"Customers drove a record 406,464 Ford brand SUV sales in the first half of this year," Mark LaNeve, Ford's vice president of U.S. marketing, sales and service, said in a statement. "F-series continues expanding its sales and share this year, with customers opting for high-series pickups and investing in class-exclusive features that only Ford trucks offer."

Ford's F-series sales rose 9.8 percent last month, as average transaction prices rose $3,100 to $45,600. It was Ford's fourth month in a row selling over 70,000 pickups.

Ford's SUV/crossover sales were driven by the Explorer, up 19 percent, and the Edge, up 20 percent. Ford blamed a 6.4 percent decline in Escape sales on fleet orders. Escape retail sales rose 5 percent and Ford is shortening its summer shutdown at its Escape plant in Kentucky because it expects continued strong demand.

Sales of Ford's Lincoln luxury brand rose 5.3 percent; it was the brand's 17th consecutive month of retail sales gains.

MKC sales increased 16 percent, and Lincoln's car sales were again propped up by sales of the new Continental, with 973 deliveries.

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A factory in flux

Automotive News  /  July 17, 2017

Ford's Michigan Assembly Plant tracks the industry's shifting winds

DETROIT — After nearly 20 years working on the line at Ford Motor Co.’s Michigan Assembly Plant, Bob Wieck is used to change.

The 39-year-old started at the site in 1999, and during his career — which included a brief stint at the Dearborn Truck Plant — he has switched from building cars to trucks to cars and, next year, back to trucks.

Wieck had been making Ford’s unibody Focus sedan at the Wayne Stamping and Assembly Plant when, in 2009, the automaker decided to close it, consolidate production at neighboring Michigan Truck and rename the site Michigan Assembly. The state-of-the-art factory would build gasoline, electric and hybrid small cars after a $550 million renovation using a government loan. Wieck was moved to Dearborn Truck for about a year during the conversion, but returned to renovated Michigan Assembly in 2011.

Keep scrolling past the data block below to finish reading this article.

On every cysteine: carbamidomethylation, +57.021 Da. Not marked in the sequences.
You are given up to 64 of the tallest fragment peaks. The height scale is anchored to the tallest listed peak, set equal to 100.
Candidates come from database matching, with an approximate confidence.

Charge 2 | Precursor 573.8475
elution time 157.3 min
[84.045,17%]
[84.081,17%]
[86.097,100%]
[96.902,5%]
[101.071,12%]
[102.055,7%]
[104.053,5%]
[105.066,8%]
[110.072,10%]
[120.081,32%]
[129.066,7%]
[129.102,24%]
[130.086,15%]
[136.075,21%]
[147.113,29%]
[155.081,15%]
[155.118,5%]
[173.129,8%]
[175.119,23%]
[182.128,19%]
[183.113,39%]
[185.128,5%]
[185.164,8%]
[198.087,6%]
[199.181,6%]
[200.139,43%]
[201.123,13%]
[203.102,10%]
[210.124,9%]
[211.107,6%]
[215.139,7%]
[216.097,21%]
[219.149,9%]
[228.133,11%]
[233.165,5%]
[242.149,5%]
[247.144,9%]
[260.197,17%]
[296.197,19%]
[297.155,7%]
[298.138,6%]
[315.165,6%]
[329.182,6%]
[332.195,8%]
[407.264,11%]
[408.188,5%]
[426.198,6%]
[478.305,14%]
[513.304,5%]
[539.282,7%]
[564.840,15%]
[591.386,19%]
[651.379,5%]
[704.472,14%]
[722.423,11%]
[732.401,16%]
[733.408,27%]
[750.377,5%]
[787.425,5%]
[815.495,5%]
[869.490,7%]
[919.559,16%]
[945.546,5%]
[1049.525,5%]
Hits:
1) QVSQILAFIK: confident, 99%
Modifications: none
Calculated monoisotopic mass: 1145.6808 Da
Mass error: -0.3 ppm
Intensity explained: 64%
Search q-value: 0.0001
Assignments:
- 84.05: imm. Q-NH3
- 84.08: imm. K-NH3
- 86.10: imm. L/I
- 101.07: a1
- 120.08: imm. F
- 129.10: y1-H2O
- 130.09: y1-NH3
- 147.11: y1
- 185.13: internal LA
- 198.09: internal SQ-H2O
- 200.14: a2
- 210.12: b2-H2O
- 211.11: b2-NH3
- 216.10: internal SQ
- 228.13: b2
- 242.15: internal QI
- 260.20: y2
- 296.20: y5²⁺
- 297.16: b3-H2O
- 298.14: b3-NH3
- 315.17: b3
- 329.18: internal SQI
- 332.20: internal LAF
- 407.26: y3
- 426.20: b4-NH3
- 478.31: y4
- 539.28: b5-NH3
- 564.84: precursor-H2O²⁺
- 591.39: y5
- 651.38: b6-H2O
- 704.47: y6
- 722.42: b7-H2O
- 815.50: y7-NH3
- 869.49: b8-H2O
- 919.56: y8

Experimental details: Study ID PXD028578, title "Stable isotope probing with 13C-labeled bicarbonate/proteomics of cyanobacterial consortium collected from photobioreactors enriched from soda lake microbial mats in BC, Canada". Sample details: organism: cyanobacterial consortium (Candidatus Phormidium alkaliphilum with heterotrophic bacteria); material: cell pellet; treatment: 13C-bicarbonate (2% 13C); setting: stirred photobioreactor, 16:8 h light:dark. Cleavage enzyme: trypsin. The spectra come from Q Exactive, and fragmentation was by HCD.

He said initially workers were worried and confused over the closure and transition, but were ultimately excited that Ford dedicated major resources to adding C-Max hybrids and increasing Focus output.

“That was huge,” he said. “We knew we had at least another 10 years.”

Not quite. 

Less than a decade later — after production cuts and layoffs — Ford is abandoning that investment, sinking about $850 million into Michigan Assembly to convert it back to a body-on-frame truck and SUV plant, this time for the Ranger midsize pickup and Bronco SUV.

Although Michigan Assembly is Ford’s second-biggest plant in the United States and contributes billions to the state’s economy, the automaker can’t seem to settle on a role for the plant. Twice in about seven years, Ford has significantly changed its product plan for the site — a process that has cost billions in construction, new machinery and worker retraining.

“In many respects, the whole site there is really a sign of the times of what has happened the last 10-plus years in the industry,” Joe Hinrichs, Ford’s president of global operations, said in an interview. “It’s a reminder of what changes.”

Stalling workflow for weeks at a time to gut the interior of a plant is inefficient, especially for a company whose founder preached the benefits of interchangeable parts to achieve maximum productivity.

But analysts say such costly decisions are neither uncommon nor avoid-able.

Consumer preferences have changed drastically since the turn of the century: Buyers who once scooped up gas-guzzling utility vehicles traded them in for economically sensible sedans as gasoline prices spiked, only to return to larger vehicles as the economy rebounded and oil prices fell.